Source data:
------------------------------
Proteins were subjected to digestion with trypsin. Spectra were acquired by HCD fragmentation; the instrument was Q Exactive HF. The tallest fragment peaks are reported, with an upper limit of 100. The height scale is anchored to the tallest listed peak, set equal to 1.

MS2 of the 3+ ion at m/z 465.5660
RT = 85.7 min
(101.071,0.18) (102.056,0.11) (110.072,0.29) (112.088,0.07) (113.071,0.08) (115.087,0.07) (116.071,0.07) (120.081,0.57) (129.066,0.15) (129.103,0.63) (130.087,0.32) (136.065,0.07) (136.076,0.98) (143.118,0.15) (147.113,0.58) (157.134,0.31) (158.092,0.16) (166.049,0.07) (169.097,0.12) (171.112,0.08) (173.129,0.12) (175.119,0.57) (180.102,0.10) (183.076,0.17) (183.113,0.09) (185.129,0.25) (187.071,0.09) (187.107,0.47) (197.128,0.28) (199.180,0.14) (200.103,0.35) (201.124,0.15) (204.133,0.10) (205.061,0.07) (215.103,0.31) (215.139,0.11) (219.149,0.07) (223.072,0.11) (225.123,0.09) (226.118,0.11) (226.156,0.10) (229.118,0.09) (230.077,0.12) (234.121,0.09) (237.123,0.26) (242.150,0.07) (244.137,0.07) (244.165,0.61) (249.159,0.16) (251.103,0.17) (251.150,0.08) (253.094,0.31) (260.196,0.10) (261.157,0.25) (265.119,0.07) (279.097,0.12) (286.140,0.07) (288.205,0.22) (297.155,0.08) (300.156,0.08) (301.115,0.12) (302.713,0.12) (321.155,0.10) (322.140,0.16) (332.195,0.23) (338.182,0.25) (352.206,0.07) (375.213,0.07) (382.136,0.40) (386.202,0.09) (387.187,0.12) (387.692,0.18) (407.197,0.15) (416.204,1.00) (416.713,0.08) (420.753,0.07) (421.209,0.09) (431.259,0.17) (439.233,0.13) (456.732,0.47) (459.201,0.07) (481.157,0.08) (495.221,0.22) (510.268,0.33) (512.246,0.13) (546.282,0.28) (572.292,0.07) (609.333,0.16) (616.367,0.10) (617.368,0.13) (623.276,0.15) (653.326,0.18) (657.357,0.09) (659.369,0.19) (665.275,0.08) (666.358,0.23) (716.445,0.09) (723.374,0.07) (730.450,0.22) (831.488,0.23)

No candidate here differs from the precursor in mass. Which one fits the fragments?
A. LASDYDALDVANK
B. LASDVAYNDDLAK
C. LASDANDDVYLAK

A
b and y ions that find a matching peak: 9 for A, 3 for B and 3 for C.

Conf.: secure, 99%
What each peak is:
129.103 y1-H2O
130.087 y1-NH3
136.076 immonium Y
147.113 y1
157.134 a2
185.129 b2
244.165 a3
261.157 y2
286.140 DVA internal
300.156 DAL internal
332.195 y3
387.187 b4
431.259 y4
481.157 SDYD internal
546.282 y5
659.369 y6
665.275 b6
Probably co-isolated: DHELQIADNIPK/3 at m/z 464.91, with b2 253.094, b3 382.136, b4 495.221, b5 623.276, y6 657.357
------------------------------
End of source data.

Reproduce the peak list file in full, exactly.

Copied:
Proteins were subjected to digestion with trypsin. Spectra were acquired by HCD fragmentation; the instrument was Q Exactive HF. The tallest fragment peaks are reported, with an upper limit of 100. The height scale is anchored to the tallest listed peak, set equal to 1.

MS2 of the 3+ ion at m/z 465.5660
RT = 85.7 min
(101.071,0.18) (102.056,0.11) (110.072,0.29) (112.088,0.07) (113.071,0.08) (115.087,0.07) (116.071,0.07) (120.081,0.57) (129.066,0.15) (129.103,0.63) (130.087,0.32) (136.065,0.07) (136.076,0.98) (143.118,0.15) (147.113,0.58) (157.134,0.31) (158.092,0.16) (166.049,0.07) (169.097,0.12) (171.112,0.08) (173.129,0.12) (175.119,0.57) (180.102,0.10) (183.076,0.17) (183.113,0.09) (185.129,0.25) (187.071,0.09) (187.107,0.47) (197.128,0.28) (199.180,0.14) (200.103,0.35) (201.124,0.15) (204.133,0.10) (205.061,0.07) (215.103,0.31) (215.139,0.11) (219.149,0.07) (223.072,0.11) (225.123,0.09) (226.118,0.11) (226.156,0.10) (229.118,0.09) (230.077,0.12) (234.121,0.09) (237.123,0.26) (242.150,0.07) (244.137,0.07) (244.165,0.61) (249.159,0.16) (251.103,0.17) (251.150,0.08) (253.094,0.31) (260.196,0.10) (261.157,0.25) (265.119,0.07) (279.097,0.12) (286.140,0.07) (288.205,0.22) (297.155,0.08) (300.156,0.08) (301.115,0.12) (302.713,0.12) (321.155,0.10) (322.140,0.16) (332.195,0.23) (338.182,0.25) (352.206,0.07) (375.213,0.07) (382.136,0.40) (386.202,0.09) (387.187,0.12) (387.692,0.18) (407.197,0.15) (416.204,1.00) (416.713,0.08) (420.753,0.07) (421.209,0.09) (431.259,0.17) (439.233,0.13) (456.732,0.47) (459.201,0.07) (481.157,0.08) (495.221,0.22) (510.268,0.33) (512.246,0.13) (546.282,0.28) (572.292,0.07) (609.333,0.16) (616.367,0.10) (617.368,0.13) (623.276,0.15) (653.326,0.18) (657.357,0.09) (659.369,0.19) (665.275,0.08) (666.358,0.23) (716.445,0.09) (723.374,0.07) (730.450,0.22) (831.488,0.23)

No candidate here differs from the precursor in mass. Which one fits the fragments?
A. LASDYDALDVANK
B. LASDVAYNDDLAK
C. LASDANDDVYLAK

A
b and y ions that find a matching peak: 9 for A, 3 for B and 3 for C.

Conf.: secure, 99%
What each peak is:
129.103 y1-H2O
130.087 y1-NH3
136.076 immonium Y
147.113 y1
157.134 a2
185.129 b2
244.165 a3
261.157 y2
286.140 DVA internal
300.156 DAL internal
332.195 y3
387.187 b4
431.259 y4
481.157 SDYD internal
546.282 y5
659.369 y6
665.275 b6
Probably co-isolated: DHELQIADNIPK/3 at m/z 464.91, with b2 253.094, b3 382.136, b4 495.221, b5 623.276, y6 657.357